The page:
The Aurora Blog

Read all about aurora forecasts and aurora adventures in Iceland.

How to Plan Your Perfect Aurora Tour

How can I guarantee aurora sightings?

An example of an “epic” aurora tour. This winter we have had 3-4 instances of floods like these.

First of all, I admit that the title of this article is a click-bait. I want you to read this article because I believe there is quite a lot of misleading information out there. Bloomberg for example recently published an article on the subject, using big words, such as epic, dramatic and huge, and the images with the article are of great aurora floods.  If you build your expectations of an aurora tour on ideas like the ones presented by Bloomberg, you risk getting quite disappointed. Getting to see epic aurora floods is not something you can plan to the smallest detail, but you can increase your chances by having a couple of things in mind while planning your tour. The key ingredients are patience and controlling your expectations. 

Aurora activity and clear skies

Even a “minor” aurora sighting is a great reminder of the universal scale.

There are two things that you need to keep in mind while hunting for the aurora. First of all you need aurora activity around 2-5 on the Kp-index. And you need clear skies. Aurora activity is very often high enough to have aurora activity, but when the index is around 2-3, what you see is most likley a green band of light on the north horizon. It is not the epic kind of aurora that you see in the epic photographs that “rule the internet.”. But still, it is a magnificient sight, and a good reminder of how small we are in the universal context. I have too often been out with clients that are not happy with what they see, simply because “all the pictures were better”. 

The other big issue are clouds. In order to see the aurora, the sky must be clear. And clouds are without a doubt the biggest factor in a successful aurora hunt. There is aurora activity over Iceland most days of the year, but clear skies are a much more difficult part of the hunt. 

You can not forecast the aurora activity nor the clouds with any precision more than 3 days in advance. So if you are planning your tour with 50-70 days in advance as proposed in Bloomberg’s article, there is no way you can plan the aurora sighting itself, but there are plenty other things you can, and should plan beforehand.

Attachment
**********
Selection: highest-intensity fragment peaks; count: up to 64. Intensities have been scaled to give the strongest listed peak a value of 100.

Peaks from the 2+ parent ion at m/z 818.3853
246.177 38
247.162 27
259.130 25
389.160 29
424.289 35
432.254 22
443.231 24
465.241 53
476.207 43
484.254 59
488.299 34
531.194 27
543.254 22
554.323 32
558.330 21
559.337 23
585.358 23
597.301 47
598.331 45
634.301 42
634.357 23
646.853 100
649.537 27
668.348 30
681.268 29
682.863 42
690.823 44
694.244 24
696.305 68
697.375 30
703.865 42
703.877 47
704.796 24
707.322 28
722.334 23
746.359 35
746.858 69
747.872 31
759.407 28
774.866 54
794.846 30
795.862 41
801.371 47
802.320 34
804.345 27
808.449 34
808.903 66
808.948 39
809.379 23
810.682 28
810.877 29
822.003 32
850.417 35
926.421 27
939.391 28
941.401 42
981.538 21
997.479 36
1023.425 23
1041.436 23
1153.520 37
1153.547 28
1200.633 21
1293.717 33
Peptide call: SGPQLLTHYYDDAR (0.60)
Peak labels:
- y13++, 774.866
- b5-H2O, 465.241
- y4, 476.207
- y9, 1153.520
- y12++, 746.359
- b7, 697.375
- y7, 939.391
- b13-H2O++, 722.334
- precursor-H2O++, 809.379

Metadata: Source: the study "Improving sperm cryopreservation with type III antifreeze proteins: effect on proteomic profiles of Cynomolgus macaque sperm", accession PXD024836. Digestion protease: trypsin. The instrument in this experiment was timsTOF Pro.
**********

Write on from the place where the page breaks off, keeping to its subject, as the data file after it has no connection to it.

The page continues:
Imperfection is the perfect reason!

Even on cloudy nights, where the clouds catch up on you and you only get to see a glimpse of the aurora, can be a great night out, if you are properly prepared.

I firmly believe that the aurora hunt is a lot of fun, but expecting it to be epic all the time is at best a misleading idea. Imperfection is in fact the perfect reason for you to do a winter tour in Iceland. You can have bad weather, wind and cold. Or you could have great weather with epic scenery and easy going travelling on the Icelandic roads.  The main reason you should plan your aurora tour in Iceland is that it has so much great things to see, other than the aurora. 

In order for you to enhance the experience I firmly believe in having a good guide. Somone who knows the area, can easaly read into weather forecasts, can add life and history to the places you see, and tell you things that go beyond the stereotypical ideas about the country. In fact I think that the single best way to take tour tour in iceland one step closer to perfection is to hire a good guide. 

Take it from the local aurora nerd: It is not the best of ideas to plan a perfect “aurora tour” but the aurora can be the perfect add-on to a great adventure in Iceland. 

Here isa couple of nice daytours from Reykjavik, that include an aurora hunt, and I can recommend: 

Golden Circle and Magical Nights with Icelandic Mountain Guides. The ultimate Golden Circle tour including some of the country’s best local food and a visit to a hotspring spa before heading out for an aurora hunt. 

Secret Lagoon and Northern Lights with Gray Line Iceland. A relaxing and comfortable tour for you to an original and rugged geothermal bath, buffet dinner at a local restaurant in the small village of Flúðir and then an aurora hunt on the way home. 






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